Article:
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Broc+Pagni%2C+senior+health+science+major%2C+hands+his+resume+to+Camelot+representative+Amanda+Wisse+at+the+Job+Fair+in+the+Convocation+Center.+Pagni+was+interested+in+Camelot%E2%80%99s+Therapeutic+Day+School+positions.

Broc Pagni, senior health science major, hands his resume to Camelot representative Amanda Wisse at the Job Fair in the Convocation Center. Pagni was interested in Camelot’s Therapeutic Day School positions.

Danny Cozzi

Graduating from college into the real world is like riding down the tallest drop on a roller coaster: You work up to that one rushing moment and hope you don’t fly off the cart to the ground.

The ground, of course, is unemployment, not sudden death.

The best ways to avoid the hard, jobless ground are to make sure your resume is memorable, your LinkedIn profile is up to date and you’re seeking out the right employers.

For a long time I thought I was going to graduate an entire year late. To my shock — and my checking account’s relief — an adviser informed me in December I was on track to graduate in May. My apparent lack of attention to the details of my academic progress made that surprise rather terrifying.

Now, I wasn’t rocking back and forth crying hysterically in a dark corner thinking I’d never get out of here. Instead, my muffled sobs and tear-stained memory foam pillow came from realizing I’ll be desperately searching for a job much sooner than I thought. I was doomed to be a penniless, worthless bag of bones wallowing in self-pity forever.

Luckily, despite my hauntingly bleak outlook on life after college, I only cried for 20 minutes and then took action: I got feedback on my resume from internship coordinator Cathy Doederlein, updated my LinkedIn and started asking working friends and family members how to avoid post-college blues.

Brian Pillsbury, assistant director for Team Supervision at Career Services, gave me some tips on how to prepare for the dreaded job hunt that noone wants to endure. “Start early,” Pillsbury said. “Some students think ‘OK, I’ll get started on the job search after spring break,’ but that is actually kind of late in the process.”

Pillsbury is arguing against procrastination, which is something nearly every college student knows how to do well. But there’s a difference between writing your Shakespeare term paper the night before it’s due — guilty — and putting off the job search.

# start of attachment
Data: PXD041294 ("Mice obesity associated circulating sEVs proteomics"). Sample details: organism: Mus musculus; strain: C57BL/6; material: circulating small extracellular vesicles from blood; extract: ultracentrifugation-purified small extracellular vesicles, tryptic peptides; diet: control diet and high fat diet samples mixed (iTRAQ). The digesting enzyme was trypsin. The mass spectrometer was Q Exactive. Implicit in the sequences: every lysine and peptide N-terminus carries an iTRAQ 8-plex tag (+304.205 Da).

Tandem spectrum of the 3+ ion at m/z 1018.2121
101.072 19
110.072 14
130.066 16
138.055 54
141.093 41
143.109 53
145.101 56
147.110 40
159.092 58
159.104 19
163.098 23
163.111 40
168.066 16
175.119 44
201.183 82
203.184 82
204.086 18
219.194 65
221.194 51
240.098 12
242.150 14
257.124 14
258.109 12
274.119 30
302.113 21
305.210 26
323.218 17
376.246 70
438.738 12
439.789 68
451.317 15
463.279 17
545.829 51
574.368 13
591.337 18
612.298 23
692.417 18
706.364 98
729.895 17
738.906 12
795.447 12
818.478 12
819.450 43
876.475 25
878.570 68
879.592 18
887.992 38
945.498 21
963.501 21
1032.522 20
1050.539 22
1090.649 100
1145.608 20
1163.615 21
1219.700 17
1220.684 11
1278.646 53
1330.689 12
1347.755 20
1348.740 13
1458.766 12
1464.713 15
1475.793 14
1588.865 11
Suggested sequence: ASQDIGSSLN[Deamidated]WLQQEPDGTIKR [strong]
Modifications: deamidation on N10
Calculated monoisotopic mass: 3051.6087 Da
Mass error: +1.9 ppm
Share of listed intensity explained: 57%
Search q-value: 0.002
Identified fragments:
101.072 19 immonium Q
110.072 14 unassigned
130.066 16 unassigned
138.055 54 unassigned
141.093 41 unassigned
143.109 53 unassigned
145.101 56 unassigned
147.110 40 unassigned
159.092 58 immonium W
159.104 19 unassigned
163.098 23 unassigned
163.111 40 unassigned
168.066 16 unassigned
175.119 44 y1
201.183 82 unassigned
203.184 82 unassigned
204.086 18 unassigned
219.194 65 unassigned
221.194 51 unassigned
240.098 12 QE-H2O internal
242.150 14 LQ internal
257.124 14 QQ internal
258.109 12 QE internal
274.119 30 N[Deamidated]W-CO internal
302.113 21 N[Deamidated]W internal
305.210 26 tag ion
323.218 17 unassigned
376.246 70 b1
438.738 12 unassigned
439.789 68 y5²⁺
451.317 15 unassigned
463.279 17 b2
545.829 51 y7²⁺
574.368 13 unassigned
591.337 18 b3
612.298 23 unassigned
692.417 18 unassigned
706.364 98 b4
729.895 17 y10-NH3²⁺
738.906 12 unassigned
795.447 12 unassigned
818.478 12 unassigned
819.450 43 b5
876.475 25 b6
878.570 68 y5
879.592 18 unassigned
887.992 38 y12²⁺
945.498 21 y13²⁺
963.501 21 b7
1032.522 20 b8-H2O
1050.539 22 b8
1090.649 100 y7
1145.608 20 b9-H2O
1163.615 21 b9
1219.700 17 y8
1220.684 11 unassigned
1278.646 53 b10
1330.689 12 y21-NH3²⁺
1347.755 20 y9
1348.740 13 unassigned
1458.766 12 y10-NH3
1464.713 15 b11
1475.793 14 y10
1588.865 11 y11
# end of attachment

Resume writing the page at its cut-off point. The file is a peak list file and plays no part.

So, what can an aimless pre-grad do to prepare for the real world? Well, Doederlein has a few tips on how you can bulk up your resume, too.

“Leading with the education is what’s going to make the student stand out,” Doederlein said.

Though a college degree doesn’t always feel like a leg up compared to other experience, having that diploma is a huge advantage. Doederlein said adding coursework to your resume that’s relevant to the job you want can be a big help.

A 2011 study from the National Center for Education Statistics said “…young adults with a bachelor’s degree consistently had higher median earnings than those with less education.”

In fact, the study showed young adults whom have a bachelor’s degree or higher on average earn more than $12,000 a year compared to those with less education.

Even though people may question the benefits of a college degree in a time when they are outrageously expensive, I’m sticking firm to the belief — and the numbers — that it beats only having a high school diploma in the long run.

But, even a four-year college graduate can struggle with finding a job. I know friends who went more than a year after graduation without a job.

It’s important to remember there’s more to finding a career than having an education.

“I think LinkedIn is very important. It’s something that is becoming more and more relevant to the job search,” Pillsbury said.

LinkedIn is the Facebook of building connections in the working world, and (hopefully) doesn’t have all the grammar-neglected statuses and drunken selfies with your friends.

Education is important, but it takes more than a degree to track down the career you want.

“Networking is always going to be the most important way to find a job,” Pillsbury said.

I think that’s the best advice for any job-seeking college graduate. Take advantage of the connections you have and build your network. Meeting the right people is the key to meeting your potential new boss.

Pillsbury and Doederlein encouraged students to attend the Internship Fair on Feb. 18 and Full-time Job Fair on Feb. 19.

Both events are tailored to help students meet the right employers and find the right career.

So, if you’re still panicking its OK, it forces you to quickly act.